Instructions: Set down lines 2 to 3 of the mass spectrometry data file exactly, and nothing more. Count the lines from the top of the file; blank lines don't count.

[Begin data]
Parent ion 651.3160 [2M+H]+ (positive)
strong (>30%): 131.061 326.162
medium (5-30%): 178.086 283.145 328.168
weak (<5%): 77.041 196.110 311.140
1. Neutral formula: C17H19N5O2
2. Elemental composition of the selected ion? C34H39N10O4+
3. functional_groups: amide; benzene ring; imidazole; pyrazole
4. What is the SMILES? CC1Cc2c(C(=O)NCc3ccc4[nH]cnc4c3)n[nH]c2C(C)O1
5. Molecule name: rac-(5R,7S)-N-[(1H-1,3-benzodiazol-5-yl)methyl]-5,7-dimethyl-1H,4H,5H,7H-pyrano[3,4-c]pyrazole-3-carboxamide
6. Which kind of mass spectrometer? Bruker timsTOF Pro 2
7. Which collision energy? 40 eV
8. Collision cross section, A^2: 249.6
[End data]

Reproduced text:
strong (>30%): 131.061 326.162
medium (5-30%): 178.086 283.145 328.168